Reviews

A poetics of appropriation

A review of William Fuller's 'Hallucination'

Like the obscured, faceless old portrait on the cover of William Fuller’s new volume of poems, Hallucination, it’s difficult to pick out an overarching voice throughout this collection from Flood Editions. At an organizational level, there is a noticeable divide between the prose works and those set in verse, so much so that the book almost feels as if it were written by two different poets.

Stephen Ratcliffe, a view from the writing table

A review of Stephen Ratcliffe's 'Conversation'

Stephen Ratcliffe’s book-length poem Conversation (2011) is a sharp and prescient writing that continues the one-hundred-year tradition established by the early Imagists. That there be “Direct treatment of the ‘thing’ whether subjective or objective. Regarding rhythm: to compose in the sequence of the musical phrase …”

In Ratcliffe’s writing, movements are on the page — with their own integrity and ruminative space, not simply for the purpose of character description. And this is an important distinction; the motion within Conversation is alive.

A study in how we define the world outside

A review of Maxine Chernoff's 'Without'

The cover photograph of Maxine Chernoff’s latest book of poems, Without, shows a scruffy western American landscape in the hallucinatory amber light of late afternoon. The black shadow of a porch cuts a geometric shape across the landscape, framing leafless trees and twisted stumps; in the distance lies a low hill covered in chaparral-like vegetation. The photograph, by Carolyn Guinzio, suggests a dry land lacking the moisture needed to sustain growth: it is a landscape without.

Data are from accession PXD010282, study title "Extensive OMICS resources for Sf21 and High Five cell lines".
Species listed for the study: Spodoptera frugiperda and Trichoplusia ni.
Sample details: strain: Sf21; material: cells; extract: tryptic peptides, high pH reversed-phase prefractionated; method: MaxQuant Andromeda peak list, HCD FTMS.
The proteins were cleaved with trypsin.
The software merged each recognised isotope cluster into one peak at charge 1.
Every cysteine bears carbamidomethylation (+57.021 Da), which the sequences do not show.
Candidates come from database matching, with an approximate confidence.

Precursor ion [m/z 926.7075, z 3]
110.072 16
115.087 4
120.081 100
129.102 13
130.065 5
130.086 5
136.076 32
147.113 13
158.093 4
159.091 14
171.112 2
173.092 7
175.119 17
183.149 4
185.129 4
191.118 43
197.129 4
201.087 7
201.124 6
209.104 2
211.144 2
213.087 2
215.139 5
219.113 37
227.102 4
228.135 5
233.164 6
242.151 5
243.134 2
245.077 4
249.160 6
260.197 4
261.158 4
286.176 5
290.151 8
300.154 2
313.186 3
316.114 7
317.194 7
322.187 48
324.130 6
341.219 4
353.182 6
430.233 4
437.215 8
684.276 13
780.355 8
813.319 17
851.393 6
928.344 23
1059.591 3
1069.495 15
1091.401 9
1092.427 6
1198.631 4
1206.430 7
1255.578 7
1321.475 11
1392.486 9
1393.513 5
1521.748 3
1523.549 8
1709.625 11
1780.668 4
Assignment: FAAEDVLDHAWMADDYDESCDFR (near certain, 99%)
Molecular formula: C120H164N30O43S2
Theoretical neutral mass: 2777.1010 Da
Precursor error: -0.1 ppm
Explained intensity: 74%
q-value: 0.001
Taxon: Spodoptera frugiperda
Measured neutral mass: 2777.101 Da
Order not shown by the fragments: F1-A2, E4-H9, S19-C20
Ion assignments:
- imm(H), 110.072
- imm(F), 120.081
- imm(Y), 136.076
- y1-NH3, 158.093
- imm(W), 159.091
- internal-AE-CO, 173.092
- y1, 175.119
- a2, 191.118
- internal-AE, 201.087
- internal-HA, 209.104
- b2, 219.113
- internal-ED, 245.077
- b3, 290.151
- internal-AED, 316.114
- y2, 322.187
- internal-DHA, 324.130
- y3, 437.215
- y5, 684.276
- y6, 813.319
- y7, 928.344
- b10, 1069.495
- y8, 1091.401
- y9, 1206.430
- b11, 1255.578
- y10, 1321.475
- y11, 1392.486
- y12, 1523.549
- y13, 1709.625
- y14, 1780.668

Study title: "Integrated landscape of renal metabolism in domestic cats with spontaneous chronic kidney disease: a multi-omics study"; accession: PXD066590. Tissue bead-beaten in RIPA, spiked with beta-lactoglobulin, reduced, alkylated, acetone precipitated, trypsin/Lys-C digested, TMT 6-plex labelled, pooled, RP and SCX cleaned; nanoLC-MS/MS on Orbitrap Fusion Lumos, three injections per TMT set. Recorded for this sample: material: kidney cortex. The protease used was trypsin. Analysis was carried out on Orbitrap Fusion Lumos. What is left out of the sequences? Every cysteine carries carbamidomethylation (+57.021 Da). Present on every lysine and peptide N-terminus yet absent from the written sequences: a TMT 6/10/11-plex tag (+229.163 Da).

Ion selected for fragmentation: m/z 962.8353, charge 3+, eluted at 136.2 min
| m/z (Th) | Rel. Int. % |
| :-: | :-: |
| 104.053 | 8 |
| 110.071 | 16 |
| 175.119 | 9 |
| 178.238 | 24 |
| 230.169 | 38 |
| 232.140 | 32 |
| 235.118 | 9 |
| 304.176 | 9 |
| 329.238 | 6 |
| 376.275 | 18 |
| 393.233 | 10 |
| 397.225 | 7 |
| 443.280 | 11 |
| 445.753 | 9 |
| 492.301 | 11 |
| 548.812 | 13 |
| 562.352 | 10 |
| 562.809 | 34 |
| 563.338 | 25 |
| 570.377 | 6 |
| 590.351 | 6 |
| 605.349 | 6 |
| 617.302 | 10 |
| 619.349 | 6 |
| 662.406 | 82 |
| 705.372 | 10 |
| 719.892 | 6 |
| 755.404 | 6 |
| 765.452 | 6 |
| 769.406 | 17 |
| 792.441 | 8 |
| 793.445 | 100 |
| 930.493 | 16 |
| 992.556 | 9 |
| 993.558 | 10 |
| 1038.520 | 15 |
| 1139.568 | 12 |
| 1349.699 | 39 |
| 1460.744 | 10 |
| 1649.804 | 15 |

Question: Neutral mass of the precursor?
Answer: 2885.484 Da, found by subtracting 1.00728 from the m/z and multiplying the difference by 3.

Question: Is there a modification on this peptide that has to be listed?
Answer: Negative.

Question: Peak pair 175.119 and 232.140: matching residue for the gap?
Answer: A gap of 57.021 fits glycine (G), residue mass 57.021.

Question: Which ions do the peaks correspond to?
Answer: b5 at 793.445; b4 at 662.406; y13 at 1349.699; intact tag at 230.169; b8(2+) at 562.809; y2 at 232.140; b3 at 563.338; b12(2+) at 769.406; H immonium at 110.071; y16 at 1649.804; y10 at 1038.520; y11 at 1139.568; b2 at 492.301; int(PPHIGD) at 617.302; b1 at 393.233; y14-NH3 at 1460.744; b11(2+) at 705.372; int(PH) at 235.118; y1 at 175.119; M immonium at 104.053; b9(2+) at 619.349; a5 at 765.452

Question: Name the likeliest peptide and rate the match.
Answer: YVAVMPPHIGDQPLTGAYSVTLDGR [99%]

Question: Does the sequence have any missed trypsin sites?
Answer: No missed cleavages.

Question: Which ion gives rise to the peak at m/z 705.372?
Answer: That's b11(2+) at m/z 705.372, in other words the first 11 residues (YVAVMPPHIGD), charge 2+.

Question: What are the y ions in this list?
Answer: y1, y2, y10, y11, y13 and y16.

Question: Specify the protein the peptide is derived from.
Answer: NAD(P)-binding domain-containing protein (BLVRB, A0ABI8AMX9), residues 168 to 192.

Ryan Eckes's American poetry

A review of Ryan Eckes's 'Old News'

In her essay “Against Transparency: From the Radiant Cluster to the Word as Such,” Marjorie Perloff argues that poetic imagery can’t avoid reproducing the “videation of our culture.”[1] Noting Charles Bernstein’s concept of “‘imagabsorption’ — the ‘im-position of the image on the mind’ from without” (79). She attributes this condition to the conjoined histories of marketing, public relations, and propaganda in twentieth-century America.

Between bibetgekess and 'but …'

A review of Lyn Hejinian's 'The Book of a Thousand Eyes'

Writing about Lyn Hejinian’s The Book of a Thousand Eyes is like talking about someone else’s dreams. The poems are peculiar and uncanny, full of surprising leaps and linkages that one might expect from a book written in the dark.[1] Such is the stuff of dreams.